Book of Ruth
POY! SKIT GUIDELINES:
- In a small group, participants might simply read their lines, or glance at their lines to get the idea so they can speak in their own words.
- Most POY! skits require no practice in advance.
- Have any small children play a brief part. Most scripts have an optional part for children, listed last under Participants.
- Most scripts have a Narrator who should read the script beforehand to see how to keep moving the story along.
- It is not necessary to employ costumes and objects, unless the skit recommends such.
- It is not required to have an audience watch the skit. All present may participate.
- Scripture and paraphrases, if any, usually appear in bold.
Reaper (also serves as Narrator)
Prompter (Optional). Prompter shouts a brief line and Companions repeat it.
Companions (Optional): children and all adults who want to take part. Make sure Companions know who the Prompter is, and that they are to repeat Prompter’s words.
I work in the barley fields of ancient Bethlehem, long before Israel had kings.
Naomi hears that the famine has passed in Bethlehem, so she starts back home.
|Orpah||Ruth and I are going with you, Naomi.|
|Naomi||Go back, Orpah and Ruth. Return to your mother’s house. May the Lord deal kindly with you, as you have dealt with my sons and me.|
|Orpah||No! No! We will go with you, back to your people.|
|Naomi||Return, my daughters. Why go with me? Have I yet sons in my womb, that they may be your husbands? Go, for I am too old to have a husband. Even if I bore sons, would you wait until they were grown, to marry them? No, my daughters. The Lord’s hand has dealt bitterly with me. I shall live alone! All alone.|
All alone! All alone!
|Reaper||Orpah and Ruth weep bitterly. Orpah kisses Naomi and starts back to her parents, but Ruth clings to her mother-in-law.|
|Naomi||Look, Ruth, Orpah has gone back to her people and to her gods; go with her.|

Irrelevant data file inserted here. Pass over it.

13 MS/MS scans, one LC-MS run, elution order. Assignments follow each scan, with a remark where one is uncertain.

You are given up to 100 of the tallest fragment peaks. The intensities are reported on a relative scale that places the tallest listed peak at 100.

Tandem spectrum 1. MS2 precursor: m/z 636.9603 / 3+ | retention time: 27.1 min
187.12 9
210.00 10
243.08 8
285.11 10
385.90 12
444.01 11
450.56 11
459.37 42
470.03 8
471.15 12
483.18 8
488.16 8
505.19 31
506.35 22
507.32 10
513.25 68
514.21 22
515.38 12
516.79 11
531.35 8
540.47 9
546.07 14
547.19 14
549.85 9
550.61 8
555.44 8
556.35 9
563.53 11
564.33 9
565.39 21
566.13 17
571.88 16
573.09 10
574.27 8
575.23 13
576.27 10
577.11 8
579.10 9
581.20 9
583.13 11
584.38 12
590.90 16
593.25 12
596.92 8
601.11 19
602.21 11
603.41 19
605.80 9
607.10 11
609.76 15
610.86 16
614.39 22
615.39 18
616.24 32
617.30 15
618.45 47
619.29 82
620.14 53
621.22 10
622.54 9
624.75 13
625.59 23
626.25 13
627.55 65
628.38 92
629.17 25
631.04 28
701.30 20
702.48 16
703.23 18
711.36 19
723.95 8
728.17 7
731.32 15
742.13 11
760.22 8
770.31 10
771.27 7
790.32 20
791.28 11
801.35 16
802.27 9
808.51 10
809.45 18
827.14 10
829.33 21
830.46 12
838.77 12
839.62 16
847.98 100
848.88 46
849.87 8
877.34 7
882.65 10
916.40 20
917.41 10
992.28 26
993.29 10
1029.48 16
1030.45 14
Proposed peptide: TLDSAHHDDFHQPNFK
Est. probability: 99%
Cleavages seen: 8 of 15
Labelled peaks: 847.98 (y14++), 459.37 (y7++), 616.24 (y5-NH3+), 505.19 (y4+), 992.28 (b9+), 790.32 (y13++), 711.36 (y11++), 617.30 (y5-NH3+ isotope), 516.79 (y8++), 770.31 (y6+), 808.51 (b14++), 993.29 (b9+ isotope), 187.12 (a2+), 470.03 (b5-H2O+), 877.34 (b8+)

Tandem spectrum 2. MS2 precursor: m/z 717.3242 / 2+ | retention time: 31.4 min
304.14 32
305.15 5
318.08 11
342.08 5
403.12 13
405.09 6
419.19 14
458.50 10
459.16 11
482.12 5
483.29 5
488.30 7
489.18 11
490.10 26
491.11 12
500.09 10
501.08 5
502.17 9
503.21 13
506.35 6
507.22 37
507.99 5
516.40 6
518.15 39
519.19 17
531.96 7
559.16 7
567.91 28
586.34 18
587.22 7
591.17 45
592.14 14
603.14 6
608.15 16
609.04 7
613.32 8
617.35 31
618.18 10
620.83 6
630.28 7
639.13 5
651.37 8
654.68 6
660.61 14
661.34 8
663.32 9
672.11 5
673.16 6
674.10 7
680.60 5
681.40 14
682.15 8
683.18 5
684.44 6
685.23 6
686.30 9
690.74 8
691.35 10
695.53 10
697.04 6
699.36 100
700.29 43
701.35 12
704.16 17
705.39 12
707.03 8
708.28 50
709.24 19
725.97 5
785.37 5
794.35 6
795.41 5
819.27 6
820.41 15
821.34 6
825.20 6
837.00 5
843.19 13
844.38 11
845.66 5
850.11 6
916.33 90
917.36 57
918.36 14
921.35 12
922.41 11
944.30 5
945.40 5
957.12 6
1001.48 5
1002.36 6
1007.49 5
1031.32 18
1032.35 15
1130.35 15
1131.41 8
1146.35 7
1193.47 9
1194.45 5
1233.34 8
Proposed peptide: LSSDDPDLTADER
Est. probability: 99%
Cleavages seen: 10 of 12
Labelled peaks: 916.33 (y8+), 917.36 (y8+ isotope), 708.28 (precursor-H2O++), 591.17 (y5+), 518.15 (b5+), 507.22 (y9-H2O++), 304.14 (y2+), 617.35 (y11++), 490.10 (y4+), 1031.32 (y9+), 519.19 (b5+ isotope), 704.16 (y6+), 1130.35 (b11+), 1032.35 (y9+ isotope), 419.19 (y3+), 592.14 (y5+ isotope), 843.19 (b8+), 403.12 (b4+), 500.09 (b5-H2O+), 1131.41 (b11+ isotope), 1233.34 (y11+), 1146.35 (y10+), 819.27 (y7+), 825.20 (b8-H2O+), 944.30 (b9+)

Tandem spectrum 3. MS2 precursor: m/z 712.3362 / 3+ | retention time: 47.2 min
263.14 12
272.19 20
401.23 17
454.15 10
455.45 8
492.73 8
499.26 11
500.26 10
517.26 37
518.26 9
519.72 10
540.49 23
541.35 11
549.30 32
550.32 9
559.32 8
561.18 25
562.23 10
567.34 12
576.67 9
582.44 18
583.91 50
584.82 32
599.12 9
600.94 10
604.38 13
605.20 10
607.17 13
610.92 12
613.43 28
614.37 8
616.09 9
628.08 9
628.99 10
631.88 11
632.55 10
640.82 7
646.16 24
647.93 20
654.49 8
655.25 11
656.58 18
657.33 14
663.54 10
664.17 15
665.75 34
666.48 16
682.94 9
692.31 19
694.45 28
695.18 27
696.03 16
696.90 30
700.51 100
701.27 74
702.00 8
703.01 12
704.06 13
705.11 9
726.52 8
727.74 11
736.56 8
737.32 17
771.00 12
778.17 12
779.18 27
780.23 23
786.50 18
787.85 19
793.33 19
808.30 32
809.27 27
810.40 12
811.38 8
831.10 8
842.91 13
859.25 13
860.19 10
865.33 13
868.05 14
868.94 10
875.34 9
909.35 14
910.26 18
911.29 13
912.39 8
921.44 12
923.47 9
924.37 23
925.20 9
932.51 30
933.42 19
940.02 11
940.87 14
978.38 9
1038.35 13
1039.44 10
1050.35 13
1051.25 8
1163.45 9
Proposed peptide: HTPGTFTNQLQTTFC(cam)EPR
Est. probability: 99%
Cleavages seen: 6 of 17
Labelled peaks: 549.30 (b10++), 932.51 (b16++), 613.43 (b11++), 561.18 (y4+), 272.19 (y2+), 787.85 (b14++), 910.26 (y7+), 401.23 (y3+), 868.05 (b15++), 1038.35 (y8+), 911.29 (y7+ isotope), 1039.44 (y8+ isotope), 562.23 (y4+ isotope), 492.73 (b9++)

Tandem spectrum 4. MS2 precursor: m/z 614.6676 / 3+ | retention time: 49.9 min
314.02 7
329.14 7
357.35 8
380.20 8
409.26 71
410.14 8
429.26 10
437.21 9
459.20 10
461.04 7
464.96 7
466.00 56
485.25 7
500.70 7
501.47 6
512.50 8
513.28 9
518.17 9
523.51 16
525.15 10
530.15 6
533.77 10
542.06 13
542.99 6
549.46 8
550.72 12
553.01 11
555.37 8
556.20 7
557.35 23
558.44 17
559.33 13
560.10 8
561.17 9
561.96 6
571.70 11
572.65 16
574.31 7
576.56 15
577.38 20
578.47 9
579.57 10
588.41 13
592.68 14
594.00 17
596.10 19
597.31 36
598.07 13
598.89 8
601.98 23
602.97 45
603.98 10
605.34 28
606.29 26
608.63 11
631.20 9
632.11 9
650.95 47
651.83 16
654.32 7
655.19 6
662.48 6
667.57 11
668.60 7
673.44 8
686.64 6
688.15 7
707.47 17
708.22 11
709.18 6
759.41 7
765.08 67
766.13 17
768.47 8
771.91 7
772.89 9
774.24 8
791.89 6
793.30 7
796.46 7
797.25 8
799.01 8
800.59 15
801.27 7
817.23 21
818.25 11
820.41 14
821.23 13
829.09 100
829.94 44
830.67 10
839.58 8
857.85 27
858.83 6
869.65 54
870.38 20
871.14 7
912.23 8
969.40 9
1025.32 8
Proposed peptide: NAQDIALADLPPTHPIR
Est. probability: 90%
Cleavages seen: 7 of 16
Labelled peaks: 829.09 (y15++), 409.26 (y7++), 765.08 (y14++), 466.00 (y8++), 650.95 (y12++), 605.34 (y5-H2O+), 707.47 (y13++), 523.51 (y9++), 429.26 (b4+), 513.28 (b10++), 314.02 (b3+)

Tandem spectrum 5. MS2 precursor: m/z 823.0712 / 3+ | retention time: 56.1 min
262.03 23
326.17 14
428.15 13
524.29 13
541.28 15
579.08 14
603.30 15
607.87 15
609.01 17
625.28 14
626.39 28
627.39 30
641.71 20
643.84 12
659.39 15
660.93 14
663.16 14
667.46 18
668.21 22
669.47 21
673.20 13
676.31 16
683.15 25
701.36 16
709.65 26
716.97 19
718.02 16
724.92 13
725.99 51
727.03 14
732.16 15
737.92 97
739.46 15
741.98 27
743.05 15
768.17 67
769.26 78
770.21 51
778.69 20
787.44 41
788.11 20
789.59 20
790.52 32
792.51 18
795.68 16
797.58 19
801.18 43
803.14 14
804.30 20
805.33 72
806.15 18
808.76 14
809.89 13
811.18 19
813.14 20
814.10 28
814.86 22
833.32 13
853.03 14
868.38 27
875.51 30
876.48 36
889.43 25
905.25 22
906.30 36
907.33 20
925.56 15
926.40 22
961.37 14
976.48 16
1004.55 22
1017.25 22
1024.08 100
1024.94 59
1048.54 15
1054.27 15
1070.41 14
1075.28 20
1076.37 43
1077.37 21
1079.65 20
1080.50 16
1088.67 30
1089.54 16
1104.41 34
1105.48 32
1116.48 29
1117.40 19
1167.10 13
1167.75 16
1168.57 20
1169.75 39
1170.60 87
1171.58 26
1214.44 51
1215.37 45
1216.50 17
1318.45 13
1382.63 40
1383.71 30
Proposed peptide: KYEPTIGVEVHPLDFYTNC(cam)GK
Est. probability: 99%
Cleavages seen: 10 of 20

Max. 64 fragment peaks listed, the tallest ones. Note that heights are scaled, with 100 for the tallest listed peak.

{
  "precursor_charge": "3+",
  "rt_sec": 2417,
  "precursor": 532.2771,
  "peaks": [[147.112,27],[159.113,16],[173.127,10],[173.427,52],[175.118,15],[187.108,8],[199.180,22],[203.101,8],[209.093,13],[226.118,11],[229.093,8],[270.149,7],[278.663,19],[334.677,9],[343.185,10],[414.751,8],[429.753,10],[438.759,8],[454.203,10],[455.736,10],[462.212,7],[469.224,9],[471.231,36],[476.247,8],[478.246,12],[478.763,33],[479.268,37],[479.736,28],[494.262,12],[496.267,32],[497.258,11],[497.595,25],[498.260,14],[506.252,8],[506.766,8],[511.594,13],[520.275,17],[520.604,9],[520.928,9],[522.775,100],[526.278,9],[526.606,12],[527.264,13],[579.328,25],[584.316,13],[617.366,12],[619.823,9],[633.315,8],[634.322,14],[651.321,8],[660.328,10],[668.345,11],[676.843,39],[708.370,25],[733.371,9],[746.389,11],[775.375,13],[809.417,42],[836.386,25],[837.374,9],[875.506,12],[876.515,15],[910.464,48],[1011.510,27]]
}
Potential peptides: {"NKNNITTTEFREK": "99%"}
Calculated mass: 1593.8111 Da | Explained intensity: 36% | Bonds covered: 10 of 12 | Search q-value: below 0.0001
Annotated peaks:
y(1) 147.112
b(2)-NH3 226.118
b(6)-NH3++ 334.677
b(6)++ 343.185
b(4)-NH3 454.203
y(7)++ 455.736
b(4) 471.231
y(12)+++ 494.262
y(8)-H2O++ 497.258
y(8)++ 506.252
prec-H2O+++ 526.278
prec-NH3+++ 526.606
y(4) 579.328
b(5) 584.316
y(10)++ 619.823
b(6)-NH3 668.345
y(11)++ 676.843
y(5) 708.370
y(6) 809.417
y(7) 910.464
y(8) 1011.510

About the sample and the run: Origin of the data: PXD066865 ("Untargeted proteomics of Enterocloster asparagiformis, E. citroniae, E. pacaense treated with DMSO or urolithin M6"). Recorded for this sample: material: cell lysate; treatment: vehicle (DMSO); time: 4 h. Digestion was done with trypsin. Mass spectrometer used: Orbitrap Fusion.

|Ruth||Do not urge me to leave you; where you go, I will go, and where you live, I will live.
Your people shall be my people, and your God shall be my God.
Where you die, I will die. Thus may the Lord do to me, and worse, if anything but death parts you and me.
|Narrator||They come to Bethlehem at the beginning of barley harvest, and Ruth ventures out to glean grain that the harvesters have left behind.|
Who is that pleasant young lady gleaning my field over there?
|Reaper||She is a tenderhearted young lady, Boaz. She’s the Moabite widow that returned with Naomi. She has been very kind to her mother-in-law.|
|Boaz||(To Ruth) My daughter, do not glean other fields; stay with my reapers.
I have told them not to bother you. Eat the food I provide for them.
May the God of Israel reward your work, for you have come to seek refuge under His wings.
|Reaper||Then Boaz tells us reapers something that surprises us.|
|Boaz||Let her glean where she chooses. Do not rebuke her.
Let some handfuls of grain fall on purpose for her.
|Ruth||Oh, sir! You are so kind to me, a foreigner! May God bless you!|
|Bless you! Bless you!|
|Naomi||Back home that night, I am amazed at how much grain Ruth has gleaned.|
|Ruth||Mr. Boaz, the owner of the field, was very good to me.|
|Naomi||Boaz! Oh! He is a relative and has the right to buy back my late husband’s property.|
|Reaper||Ruth avoids the young reaper’s attentions, and Boaz admires her virtue.
After celebrating the harvest, Boaz takes Ruth as his wife. She bears a son, Obed, who will bear Jesse, the father of King David, ancestor of Jesus Christ.
Why was it easy for Ruth, a pagan Moabitess, to adopt the Israelite culture and faith?
(Good answer: Love between Ruth and her mother-in-law, Naomi, made bonding easy.)
How should God’s workers who go to foreign lands bond with a people and their culture?
(Good answer: To bond with people and their culture, one must live among them. One’s deepest social needs should be met by local people, except for one’s immediate family. Too often, missionary teams made up of expatriates bond with each other instead of with the people whom God sent them to serve. Doing so results in problems.)
What did Boaz do for Ruth, as her “kinsman redeemer” that corresponds to Jesus’ work for us?
(Good answer: The Law required a relative to purchase land that had been sold by a poor relative, and restore it to that poor relative’s heirs. By His death, Jesus redeemed sinners, paying the price to restore their position with God.)